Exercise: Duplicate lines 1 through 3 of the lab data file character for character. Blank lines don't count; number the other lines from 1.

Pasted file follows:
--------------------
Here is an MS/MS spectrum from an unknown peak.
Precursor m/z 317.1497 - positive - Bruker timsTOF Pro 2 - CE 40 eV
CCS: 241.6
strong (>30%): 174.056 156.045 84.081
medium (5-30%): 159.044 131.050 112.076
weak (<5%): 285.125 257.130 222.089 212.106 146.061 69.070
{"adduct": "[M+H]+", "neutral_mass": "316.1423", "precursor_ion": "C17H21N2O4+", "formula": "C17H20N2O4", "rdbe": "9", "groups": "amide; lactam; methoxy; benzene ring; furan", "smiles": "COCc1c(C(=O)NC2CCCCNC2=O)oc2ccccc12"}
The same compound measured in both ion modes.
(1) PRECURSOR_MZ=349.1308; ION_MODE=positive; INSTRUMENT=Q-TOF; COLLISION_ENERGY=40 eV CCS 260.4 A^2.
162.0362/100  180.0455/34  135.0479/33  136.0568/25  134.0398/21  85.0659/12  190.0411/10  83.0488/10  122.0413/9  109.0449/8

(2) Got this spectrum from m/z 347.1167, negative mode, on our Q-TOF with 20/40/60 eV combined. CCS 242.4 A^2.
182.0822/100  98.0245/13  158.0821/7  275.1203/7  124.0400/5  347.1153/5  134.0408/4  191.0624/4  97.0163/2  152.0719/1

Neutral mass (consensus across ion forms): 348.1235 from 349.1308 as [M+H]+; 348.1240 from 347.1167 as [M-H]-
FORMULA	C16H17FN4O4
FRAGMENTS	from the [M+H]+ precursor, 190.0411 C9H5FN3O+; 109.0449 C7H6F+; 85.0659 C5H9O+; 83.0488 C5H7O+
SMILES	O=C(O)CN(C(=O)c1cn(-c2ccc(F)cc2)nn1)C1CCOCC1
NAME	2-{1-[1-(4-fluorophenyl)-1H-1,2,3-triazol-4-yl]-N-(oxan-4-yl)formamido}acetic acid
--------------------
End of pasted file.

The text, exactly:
Here is an MS/MS spectrum from an unknown peak.
Precursor m/z 317.1497 - positive - Bruker timsTOF Pro 2 - CE 40 eV
CCS: 241.6